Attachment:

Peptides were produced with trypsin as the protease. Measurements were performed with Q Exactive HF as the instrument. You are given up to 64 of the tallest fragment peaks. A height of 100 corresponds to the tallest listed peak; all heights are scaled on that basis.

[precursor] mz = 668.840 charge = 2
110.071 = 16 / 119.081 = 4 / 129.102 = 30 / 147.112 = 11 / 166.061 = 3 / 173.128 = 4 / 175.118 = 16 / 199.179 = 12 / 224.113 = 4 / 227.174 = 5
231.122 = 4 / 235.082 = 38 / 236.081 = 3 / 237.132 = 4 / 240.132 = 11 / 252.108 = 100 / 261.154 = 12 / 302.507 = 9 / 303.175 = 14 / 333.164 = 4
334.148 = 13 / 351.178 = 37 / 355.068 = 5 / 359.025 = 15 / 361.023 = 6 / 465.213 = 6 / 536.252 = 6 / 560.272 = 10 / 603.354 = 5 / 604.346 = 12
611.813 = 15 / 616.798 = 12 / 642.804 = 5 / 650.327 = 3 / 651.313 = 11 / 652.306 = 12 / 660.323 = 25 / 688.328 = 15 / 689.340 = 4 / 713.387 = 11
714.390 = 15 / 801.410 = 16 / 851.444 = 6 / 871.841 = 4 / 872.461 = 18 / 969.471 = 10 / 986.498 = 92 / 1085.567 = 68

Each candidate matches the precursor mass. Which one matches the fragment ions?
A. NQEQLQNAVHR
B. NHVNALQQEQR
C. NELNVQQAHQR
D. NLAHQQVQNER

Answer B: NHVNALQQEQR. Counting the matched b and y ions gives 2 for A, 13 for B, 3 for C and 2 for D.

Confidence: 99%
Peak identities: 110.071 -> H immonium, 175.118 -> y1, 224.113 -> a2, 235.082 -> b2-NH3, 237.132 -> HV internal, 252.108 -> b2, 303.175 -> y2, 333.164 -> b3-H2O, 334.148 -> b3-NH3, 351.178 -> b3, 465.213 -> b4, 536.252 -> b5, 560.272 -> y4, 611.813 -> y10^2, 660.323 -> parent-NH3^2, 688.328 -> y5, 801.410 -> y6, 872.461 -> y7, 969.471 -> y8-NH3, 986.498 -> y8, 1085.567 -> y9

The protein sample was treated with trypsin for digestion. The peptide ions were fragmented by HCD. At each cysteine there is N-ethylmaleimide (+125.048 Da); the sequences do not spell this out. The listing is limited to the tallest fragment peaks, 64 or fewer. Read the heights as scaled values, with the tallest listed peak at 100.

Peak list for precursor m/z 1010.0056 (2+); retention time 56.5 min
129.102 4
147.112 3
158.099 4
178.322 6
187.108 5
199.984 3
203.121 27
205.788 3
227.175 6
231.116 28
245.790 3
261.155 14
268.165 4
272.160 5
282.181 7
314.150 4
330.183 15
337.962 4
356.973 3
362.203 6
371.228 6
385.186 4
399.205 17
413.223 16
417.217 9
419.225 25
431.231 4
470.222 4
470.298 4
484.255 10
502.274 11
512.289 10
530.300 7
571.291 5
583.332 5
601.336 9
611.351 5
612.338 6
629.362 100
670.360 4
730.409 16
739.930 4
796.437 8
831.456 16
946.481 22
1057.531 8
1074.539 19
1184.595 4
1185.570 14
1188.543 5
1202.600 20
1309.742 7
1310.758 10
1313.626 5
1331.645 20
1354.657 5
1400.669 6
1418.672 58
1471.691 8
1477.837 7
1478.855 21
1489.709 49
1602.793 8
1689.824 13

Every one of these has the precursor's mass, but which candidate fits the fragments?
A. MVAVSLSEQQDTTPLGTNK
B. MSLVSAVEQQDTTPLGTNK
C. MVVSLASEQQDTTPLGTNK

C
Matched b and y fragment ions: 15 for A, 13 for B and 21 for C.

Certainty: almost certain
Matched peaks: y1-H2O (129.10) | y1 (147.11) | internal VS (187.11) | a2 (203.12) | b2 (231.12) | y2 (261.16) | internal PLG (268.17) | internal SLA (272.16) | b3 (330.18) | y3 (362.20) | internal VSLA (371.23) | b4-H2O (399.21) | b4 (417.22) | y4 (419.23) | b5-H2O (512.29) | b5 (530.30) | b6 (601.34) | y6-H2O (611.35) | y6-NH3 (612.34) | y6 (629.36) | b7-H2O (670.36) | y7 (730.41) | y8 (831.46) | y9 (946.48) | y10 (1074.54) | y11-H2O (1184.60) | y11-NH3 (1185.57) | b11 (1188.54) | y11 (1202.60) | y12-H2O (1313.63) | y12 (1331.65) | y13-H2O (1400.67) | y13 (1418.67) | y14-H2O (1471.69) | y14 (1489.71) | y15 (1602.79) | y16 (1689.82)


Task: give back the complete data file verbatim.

Peptides were produced with trypsin as the protease. Measurements were performed with Q Exactive HF as the instrument. You are given up to 64 of the tallest fragment peaks. A height of 100 corresponds to the tallest listed peak; all heights are scaled on that basis.

[precursor] mz = 668.840 charge = 2
110.071 = 16 / 119.081 = 4 / 129.102 = 30 / 147.112 = 11 / 166.061 = 3 / 173.128 = 4 / 175.118 = 16 / 199.179 = 12 / 224.113 = 4 / 227.174 = 5
231.122 = 4 / 235.082 = 38 / 236.081 = 3 / 237.132 = 4 / 240.132 = 11 / 252.108 = 100 / 261.154 = 12 / 302.507 = 9 / 303.175 = 14 / 333.164 = 4
334.148 = 13 / 351.178 = 37 / 355.068 = 5 / 359.025 = 15 / 361.023 = 6 / 465.213 = 6 / 536.252 = 6 / 560.272 = 10 / 603.354 = 5 / 604.346 = 12
611.813 = 15 / 616.798 = 12 / 642.804 = 5 / 650.327 = 3 / 651.313 = 11 / 652.306 = 12 / 660.323 = 25 / 688.328 = 15 / 689.340 = 4 / 713.387 = 11
714.390 = 15 / 801.410 = 16 / 851.444 = 6 / 871.841 = 4 / 872.461 = 18 / 969.471 = 10 / 986.498 = 92 / 1085.567 = 68

Each candidate matches the precursor mass. Which one matches the fragment ions?
A. NQEQLQNAVHR
B. NHVNALQQEQR
C. NELNVQQAHQR
D. NLAHQQVQNER

Answer B: NHVNALQQEQR. Counting the matched b and y ions gives 2 for A, 13 for B, 3 for C and 2 for D.

Confidence: 99%
Peak identities: 110.071 -> H immonium, 175.118 -> y1, 224.113 -> a2, 235.082 -> b2-NH3, 237.132 -> HV internal, 252.108 -> b2, 303.175 -> y2, 333.164 -> b3-H2O, 334.148 -> b3-NH3, 351.178 -> b3, 465.213 -> b4, 536.252 -> b5, 560.272 -> y4, 611.813 -> y10^2, 660.323 -> parent-NH3^2, 688.328 -> y5, 801.410 -> y6, 872.461 -> y7, 969.471 -> y8-NH3, 986.498 -> y8, 1085.567 -> y9

The protein sample was treated with trypsin for digestion. The peptide ions were fragmented by HCD. At each cysteine there is N-ethylmaleimide (+125.048 Da); the sequences do not spell this out. The listing is limited to the tallest fragment peaks, 64 or fewer. Read the heights as scaled values, with the tallest listed peak at 100.

Peak list for precursor m/z 1010.0056 (2+); retention time 56.5 min
129.102 4
147.112 3
158.099 4
178.322 6
187.108 5
199.984 3
203.121 27
205.788 3
227.175 6
231.116 28
245.790 3
261.155 14
268.165 4
272.160 5
282.181 7
314.150 4
330.183 15
337.962 4
356.973 3
362.203 6
371.228 6
385.186 4
399.205 17
413.223 16
417.217 9
419.225 25
431.231 4
470.222 4
470.298 4
484.255 10
502.274 11
512.289 10
530.300 7
571.291 5
583.332 5
601.336 9
611.351 5
612.338 6
629.362 100
670.360 4
730.409 16
739.930 4
796.437 8
831.456 16
946.481 22
1057.531 8
1074.539 19
1184.595 4
1185.570 14
1188.543 5
1202.600 20
1309.742 7
1310.758 10
1313.626 5
1331.645 20
1354.657 5
1400.669 6
1418.672 58
1471.691 8
1477.837 7
1478.855 21
1489.709 49
1602.793 8
1689.824 13

Every one of these has the precursor's mass, but which candidate fits the fragments?
A. MVAVSLSEQQDTTPLGTNK
B. MSLVSAVEQQDTTPLGTNK
C. MVVSLASEQQDTTPLGTNK

C
Matched b and y fragment ions: 15 for A, 13 for B and 21 for C.

Certainty: almost certain
Matched peaks: y1-H2O (129.10) | y1 (147.11) | internal VS (187.11) | a2 (203.12) | b2 (231.12) | y2 (261.16) | internal PLG (268.17) | internal SLA (272.16) | b3 (330.18) | y3 (362.20) | internal VSLA (371.23) | b4-H2O (399.21) | b4 (417.22) | y4 (419.23) | b5-H2O (512.29) | b5 (530.30) | b6 (601.34) | y6-H2O (611.35) | y6-NH3 (612.34) | y6 (629.36) | b7-H2O (670.36) | y7 (730.41) | y8 (831.46) | y9 (946.48) | y10 (1074.54) | y11-H2O (1184.60) | y11-NH3 (1185.57) | b11 (1188.54) | y11 (1202.60) | y12-H2O (1313.63) | y12 (1331.65) | y13-H2O (1400.67) | y13 (1418.67) | y14-H2O (1471.69) | y14 (1489.71) | y15 (1602.79) | y16 (1689.82)